The Problem with Climate Scientists, Politicans and Car Salesmen…

Posted on | May 1, 2012 by Stefano Gennarini, J.D. |

… Is that none of them know what they are talking about most of the time, and when they do, they are usually lying. It’s a well documented fact. Politicians are among the least trusted professionals (if we can call them that) together with lobbyists and car sales people, according to the most recent Gallup Poll. Politicans are considered so untrustworthy that even lawyers fare much better than them in the public mind. Climate Scientists, well, there weren’t enough of them to make the poll, but everyone remembers Climate-gate.

I will not vouch for lobbyists, given that I am trying to be one myself, or climate scientists, because it would probably take me thirty years just to begin to understand them, and by that time the planet may have already disappeared. But I can tell you for a fact that politicians and car salesmen are a pretty desperate bunch.

“The UN Conference on Sustainable Development, to be held in Brazil this summer, is poised to become the most significant UN Conference ever!” That’s what we’ve been hearing from the Secretary General and his UN political sales fleet made up of high and low ranking UN staff and delegations. Perhaps he is just another car salesmen, but perhaps he is telling the truth. You see, that’s the problem with politicians. Politicians have a power. While a car salesman can only sell you a car, a politician can sell you the future of a nation, and in the case of UN politics, the future of the world. Now, that is daunting.

Negotiations are currently underway on the outcome document of the Rio + 20 conference. For the past two years there have been calls for an “ambitious outcome document”, one that will chart the course of the world towards a greener happier sustainable future. If the organizers are successful, the policy outcome of the conference is likely to reshape the way we think of every sector of the global economy, as well as the relations between developed and developing nations.

The success of the conference all depends on UN member states, and what they hope to get out of it. The outcome document will not have a legally binding effect, but it will outline the general policy direction of our political elites. While the Conference is supposed to address sustainable development, which in turn should include social and economic development as well as respect for the environment, the green agenda of the developed world is dominating. The diplomatic corps of the developing world are simply outgunned in negotiations. Delegations have exhibited the same type of marketing skills that you would normally see at a car dealership. Most of the sales pitches are over “green” items. Many of the proposals assume that all developing nations already have viable political systems, able to meet out effective fiscal and environmental regulation. Sadly, that is not the case. Proposals also include funding for green economy, green job creation, cap and trade. Does all this sound familiar?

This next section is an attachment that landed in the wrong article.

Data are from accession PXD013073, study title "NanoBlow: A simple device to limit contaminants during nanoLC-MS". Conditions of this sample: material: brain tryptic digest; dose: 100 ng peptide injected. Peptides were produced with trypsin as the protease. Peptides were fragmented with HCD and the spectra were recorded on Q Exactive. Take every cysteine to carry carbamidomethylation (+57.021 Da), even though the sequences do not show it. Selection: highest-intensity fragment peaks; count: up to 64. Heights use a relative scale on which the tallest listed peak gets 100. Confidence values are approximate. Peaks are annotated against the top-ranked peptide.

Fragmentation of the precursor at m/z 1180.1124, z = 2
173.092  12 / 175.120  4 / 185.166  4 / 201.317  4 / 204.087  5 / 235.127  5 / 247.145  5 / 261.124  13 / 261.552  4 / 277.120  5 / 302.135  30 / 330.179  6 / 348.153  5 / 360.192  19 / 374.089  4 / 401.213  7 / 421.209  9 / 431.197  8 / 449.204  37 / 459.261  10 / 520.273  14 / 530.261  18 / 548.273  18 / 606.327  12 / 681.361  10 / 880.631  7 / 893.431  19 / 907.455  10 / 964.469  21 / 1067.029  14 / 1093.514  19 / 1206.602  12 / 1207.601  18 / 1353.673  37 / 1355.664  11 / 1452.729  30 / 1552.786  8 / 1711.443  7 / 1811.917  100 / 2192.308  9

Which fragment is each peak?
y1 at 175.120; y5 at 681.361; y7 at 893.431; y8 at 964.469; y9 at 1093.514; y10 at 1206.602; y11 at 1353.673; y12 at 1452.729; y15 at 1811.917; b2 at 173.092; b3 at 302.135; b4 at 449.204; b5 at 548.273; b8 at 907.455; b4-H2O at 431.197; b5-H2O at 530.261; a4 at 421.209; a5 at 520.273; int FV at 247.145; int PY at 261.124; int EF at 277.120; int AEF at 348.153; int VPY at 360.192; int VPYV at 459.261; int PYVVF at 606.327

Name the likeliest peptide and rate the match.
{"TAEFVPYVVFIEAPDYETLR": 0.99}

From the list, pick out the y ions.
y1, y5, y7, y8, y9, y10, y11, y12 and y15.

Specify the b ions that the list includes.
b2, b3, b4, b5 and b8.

What defies comprehension in all this is the lack of agreement even among developing nations, of what constitutes the “green economy”, “climate change”, “green jobs”. The delegates from the United States, the European union, Canada, Australia, New Zealand and the United Kingdom, who are all fully committed to the green agenda barely have a grip on the science themselves. It is obvious, despite what may get reported in the nytimes that the absence of scientific consensus has politicians wondering what they themselves should be addressing. Even the prophet of climate doom James Lovelock has gone back on his words, and recognizes that the apocalypse is not around the corner. If scientists can’t agree, how could politicians?

Which leaves us wondering what kind of document is going to come out of the Rio Conference, and whether all this emphasis on the green economy is plain reckless politicking. Developing countries will certainly have to continue to play catch-up to the west if a green agenda is adopted. Despite their best efforts to control the Rio process, they are being worn down by negotiations and will probably be buying the green agenda package in exchange for minor concessions in the outcome document.

I only recently bought a used car, and the car salesperson lied through his teeth at least twice while trying to convince me that the car was a great deal. In the end, what can I say… I fell for it. I bought the car, which was not a great deal, but the average deal you can expect from a used car salesmen, you know: old tires, no mats, old brake pads and disks etc… But at least I have the power-train warranty.

Unfortunately, the UN Conference on Sustainable Development does not come with a power-train warranty. Whatever course is charted will be irreparable. If the Conference is successful in forming a new “green” course for the global community, there will be no going back to the car dealer. It could turn out to be a complete economic failure, as have green initiatives in California. Except this time it will be on a global scale, and in countries that cannot afford it.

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Turtle Bay and Beyond is a blog covering international law, policy and institutions. Our experts - at the UN, European Institutions, and elsewhere - explore an authentic understanding of international law, sovereignty, and the dignity of the human person. We expose those who would seek to impose a radical social vision that is contrary to these principles.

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